For the past 10 years, the Science on Saturdays program has given community members insight into the life of Yale faculty and undergraduates. On six Saturdays every academic year, Pathways students and their parents gather on the second floor of Sterling Chemistry Lab for the event. For the first hour, Yale undergraduate and graduate students give hands-on demonstrations on a variety of scientific principles. The crowd then flows into a lecture hall for an hour-long presentation by one of Yale’s many renowned faculty.
Pathways to Science
SheCode is a program for middle and higher school girls from the Elm City, that teaches them the fundamentals of coding. Girls in this program learn how to use coding to create their own websites, games, and designs. Started last fall by Joyce Chen ‘16 and Erika Hairston ‘18, this program features three sessions each semester, each two hours long. In the first session of this semester there were already around 25 girls in its first session of the semester. Students will learn programming languages like Scratch and Python through lectures and hands-on practice.
High school students from across Greater New Haven visited Yale F&ES on April 2 for the fourth “Green Careers, Women Leaders,” an annual event in which F&ES students share leadership skills with young women from across the region and showcase the variety of environmental career paths available to them.
Co-hosted by the F&ES group EQUID (Equity, Inclusion, Diversity), this year’s event welcomed students from 13 high schools.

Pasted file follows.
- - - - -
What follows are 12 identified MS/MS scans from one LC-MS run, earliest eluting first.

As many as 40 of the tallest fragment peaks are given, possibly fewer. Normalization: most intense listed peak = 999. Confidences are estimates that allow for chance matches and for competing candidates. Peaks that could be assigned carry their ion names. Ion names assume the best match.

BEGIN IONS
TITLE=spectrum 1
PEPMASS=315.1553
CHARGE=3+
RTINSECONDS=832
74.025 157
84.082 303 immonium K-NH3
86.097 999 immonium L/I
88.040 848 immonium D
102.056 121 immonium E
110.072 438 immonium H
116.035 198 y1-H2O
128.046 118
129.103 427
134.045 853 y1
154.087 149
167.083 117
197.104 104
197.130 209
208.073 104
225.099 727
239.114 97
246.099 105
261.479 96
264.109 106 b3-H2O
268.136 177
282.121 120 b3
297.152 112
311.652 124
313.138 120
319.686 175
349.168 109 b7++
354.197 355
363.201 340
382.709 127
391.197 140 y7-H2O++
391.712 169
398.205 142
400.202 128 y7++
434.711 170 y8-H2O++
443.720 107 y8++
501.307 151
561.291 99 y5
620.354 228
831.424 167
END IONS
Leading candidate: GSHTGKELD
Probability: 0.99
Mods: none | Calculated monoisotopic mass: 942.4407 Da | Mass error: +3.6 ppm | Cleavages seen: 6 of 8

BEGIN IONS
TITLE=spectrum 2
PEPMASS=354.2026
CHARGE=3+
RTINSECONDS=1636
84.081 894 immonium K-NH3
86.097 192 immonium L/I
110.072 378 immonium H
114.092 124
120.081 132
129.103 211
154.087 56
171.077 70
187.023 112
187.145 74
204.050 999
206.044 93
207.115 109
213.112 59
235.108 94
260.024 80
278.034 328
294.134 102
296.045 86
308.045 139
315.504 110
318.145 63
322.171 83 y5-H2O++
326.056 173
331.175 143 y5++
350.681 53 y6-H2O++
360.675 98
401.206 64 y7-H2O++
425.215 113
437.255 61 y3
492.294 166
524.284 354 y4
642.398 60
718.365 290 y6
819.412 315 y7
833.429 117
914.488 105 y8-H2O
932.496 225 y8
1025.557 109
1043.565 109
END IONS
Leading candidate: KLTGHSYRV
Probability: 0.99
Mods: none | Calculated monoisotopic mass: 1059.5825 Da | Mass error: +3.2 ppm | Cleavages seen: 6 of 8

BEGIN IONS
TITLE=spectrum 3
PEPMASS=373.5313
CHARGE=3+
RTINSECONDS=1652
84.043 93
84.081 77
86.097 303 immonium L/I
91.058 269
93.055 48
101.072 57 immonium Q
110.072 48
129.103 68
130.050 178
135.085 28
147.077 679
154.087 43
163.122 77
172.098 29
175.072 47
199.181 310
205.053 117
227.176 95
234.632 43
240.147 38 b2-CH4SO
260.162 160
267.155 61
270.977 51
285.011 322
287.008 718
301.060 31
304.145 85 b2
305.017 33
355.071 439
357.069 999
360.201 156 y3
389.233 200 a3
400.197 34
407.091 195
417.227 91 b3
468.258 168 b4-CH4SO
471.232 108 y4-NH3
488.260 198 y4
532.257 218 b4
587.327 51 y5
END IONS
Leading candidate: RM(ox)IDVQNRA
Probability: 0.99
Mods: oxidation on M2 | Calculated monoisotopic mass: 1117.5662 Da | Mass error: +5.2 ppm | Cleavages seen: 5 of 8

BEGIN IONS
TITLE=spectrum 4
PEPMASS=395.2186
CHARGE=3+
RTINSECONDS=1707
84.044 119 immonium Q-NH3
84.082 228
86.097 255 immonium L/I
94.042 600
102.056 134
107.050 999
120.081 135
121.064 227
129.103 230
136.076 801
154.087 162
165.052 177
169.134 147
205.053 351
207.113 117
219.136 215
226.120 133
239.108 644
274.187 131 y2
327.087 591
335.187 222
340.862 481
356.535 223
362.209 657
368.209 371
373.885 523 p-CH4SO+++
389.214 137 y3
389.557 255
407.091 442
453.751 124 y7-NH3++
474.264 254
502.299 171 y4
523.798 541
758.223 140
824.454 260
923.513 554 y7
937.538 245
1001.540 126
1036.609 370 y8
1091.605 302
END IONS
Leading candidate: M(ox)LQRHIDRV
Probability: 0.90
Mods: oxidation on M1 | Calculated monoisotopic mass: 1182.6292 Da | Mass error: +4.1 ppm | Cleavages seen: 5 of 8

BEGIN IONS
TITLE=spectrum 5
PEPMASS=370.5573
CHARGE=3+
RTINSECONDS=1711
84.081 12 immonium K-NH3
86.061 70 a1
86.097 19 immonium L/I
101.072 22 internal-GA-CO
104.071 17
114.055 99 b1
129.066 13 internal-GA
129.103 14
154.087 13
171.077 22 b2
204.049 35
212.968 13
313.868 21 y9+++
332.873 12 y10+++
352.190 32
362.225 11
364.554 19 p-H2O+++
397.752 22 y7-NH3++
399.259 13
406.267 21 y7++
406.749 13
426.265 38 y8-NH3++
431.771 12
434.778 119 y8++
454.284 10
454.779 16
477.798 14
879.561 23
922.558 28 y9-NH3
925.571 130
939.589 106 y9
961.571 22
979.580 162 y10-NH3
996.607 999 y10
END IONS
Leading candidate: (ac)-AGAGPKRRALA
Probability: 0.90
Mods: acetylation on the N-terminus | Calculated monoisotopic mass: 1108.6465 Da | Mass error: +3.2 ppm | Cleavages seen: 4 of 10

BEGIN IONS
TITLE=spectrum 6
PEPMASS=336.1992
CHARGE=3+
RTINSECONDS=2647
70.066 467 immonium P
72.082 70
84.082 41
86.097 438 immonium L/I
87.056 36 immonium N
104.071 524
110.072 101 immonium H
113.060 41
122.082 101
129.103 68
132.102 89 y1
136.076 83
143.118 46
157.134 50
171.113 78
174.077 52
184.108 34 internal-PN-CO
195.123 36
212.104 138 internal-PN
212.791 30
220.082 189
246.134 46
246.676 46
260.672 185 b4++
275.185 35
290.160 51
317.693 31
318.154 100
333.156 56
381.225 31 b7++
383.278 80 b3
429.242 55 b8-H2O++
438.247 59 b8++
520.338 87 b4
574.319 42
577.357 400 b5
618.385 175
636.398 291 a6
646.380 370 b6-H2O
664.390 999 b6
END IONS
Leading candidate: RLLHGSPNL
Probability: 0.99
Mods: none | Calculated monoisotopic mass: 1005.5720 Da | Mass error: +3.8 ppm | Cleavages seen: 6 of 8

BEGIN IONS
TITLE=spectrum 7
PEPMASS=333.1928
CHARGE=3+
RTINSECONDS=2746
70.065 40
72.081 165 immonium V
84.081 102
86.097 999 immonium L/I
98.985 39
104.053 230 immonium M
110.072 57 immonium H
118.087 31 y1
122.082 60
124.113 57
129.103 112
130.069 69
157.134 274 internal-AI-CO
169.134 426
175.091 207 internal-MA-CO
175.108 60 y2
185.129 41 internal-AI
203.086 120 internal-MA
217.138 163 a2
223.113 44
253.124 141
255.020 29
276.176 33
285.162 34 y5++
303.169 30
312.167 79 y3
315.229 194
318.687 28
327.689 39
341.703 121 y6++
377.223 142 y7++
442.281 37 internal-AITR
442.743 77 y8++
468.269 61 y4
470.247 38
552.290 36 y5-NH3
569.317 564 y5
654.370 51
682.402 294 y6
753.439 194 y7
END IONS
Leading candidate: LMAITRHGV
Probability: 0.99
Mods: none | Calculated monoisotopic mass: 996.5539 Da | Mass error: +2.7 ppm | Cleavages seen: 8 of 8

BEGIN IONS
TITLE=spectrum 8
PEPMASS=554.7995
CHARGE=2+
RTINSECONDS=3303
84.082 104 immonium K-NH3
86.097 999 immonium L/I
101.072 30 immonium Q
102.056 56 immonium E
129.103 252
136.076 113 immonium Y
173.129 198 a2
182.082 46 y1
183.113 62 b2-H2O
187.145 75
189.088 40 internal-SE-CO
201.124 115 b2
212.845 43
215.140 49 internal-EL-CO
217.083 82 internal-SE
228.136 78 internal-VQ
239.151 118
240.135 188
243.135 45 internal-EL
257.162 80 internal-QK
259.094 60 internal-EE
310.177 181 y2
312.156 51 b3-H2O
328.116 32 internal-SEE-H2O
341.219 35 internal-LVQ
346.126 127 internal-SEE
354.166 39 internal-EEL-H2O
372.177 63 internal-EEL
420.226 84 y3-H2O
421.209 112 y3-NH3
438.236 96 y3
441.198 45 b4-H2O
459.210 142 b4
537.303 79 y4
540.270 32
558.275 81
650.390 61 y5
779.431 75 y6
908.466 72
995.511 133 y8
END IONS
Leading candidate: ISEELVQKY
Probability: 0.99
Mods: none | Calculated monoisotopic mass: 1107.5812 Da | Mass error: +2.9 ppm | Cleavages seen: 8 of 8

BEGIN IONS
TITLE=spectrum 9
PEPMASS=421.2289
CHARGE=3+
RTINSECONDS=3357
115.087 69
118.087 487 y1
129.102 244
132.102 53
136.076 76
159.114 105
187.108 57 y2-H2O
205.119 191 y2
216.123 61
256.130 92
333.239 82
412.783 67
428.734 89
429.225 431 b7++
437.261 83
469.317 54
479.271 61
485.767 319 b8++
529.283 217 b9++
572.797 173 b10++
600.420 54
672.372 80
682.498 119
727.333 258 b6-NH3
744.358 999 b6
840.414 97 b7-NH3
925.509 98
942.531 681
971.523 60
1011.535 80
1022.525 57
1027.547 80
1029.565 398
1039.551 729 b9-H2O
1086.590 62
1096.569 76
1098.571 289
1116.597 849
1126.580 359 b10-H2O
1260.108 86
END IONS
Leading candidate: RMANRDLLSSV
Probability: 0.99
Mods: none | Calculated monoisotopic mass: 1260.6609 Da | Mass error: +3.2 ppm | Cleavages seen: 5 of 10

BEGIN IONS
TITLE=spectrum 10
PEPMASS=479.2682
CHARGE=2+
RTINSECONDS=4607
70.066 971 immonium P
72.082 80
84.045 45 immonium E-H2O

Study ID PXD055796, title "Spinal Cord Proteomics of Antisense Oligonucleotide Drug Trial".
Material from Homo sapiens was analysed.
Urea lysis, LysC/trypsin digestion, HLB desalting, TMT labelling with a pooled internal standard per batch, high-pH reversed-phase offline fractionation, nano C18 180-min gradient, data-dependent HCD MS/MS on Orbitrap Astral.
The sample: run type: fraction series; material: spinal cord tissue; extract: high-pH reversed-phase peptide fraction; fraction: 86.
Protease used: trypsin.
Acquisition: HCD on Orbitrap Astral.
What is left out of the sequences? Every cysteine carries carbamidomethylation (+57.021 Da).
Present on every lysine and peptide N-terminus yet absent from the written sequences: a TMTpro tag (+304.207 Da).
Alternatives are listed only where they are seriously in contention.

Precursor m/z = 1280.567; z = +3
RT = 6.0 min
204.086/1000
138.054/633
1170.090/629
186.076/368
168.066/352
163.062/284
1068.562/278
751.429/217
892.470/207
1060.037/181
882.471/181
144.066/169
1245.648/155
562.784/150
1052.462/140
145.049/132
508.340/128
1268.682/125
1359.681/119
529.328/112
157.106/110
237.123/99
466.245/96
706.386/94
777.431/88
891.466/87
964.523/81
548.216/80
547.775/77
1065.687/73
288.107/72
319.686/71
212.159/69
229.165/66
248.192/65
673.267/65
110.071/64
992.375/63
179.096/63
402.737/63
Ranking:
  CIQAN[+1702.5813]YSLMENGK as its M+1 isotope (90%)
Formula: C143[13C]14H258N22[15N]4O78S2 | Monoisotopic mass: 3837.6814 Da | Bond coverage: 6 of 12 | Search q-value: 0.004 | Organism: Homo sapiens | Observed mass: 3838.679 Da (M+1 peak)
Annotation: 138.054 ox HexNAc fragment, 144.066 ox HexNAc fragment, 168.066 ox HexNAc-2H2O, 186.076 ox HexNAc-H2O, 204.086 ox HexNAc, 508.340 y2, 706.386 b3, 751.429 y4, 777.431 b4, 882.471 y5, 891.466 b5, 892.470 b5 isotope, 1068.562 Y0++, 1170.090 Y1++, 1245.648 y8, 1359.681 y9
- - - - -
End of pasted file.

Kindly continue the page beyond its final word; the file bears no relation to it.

At the second annual Pathways to Genomics and Proteomics Day, twenty-five local middle and high school students from the Yale Pathways to Science program spent the day on campus learning about “omics” science and the cutting-edge research driving future discoveries in personalized medicine.
Two summer programs have returned to the New Haven community this year: Pathways Summer Scholars Program and the Ulysses S. Grant Program. The Pathways Summer Scholars Program is a free, two-week long program for 100 high school students, in which current Yale students serve as teaching assistants and mentors. This summer, workshops on green chemistry, web development and coding, neurobiology, consciousness, and more are being offered for the first time.
On Saturday, September 24th, 171 New Haven middle school girls took over Sloane Physics Lab to broaden their scientific horizons and discover the properties of light. This event, “The World of Light” was organized by Girls’ Science Investigations, a free program for New Haven middle school girls founded in 2007 by Yale physics professor Bonnie Fleming. The goal of the program is to empower young women by showing them that they can be successful in the realm of science.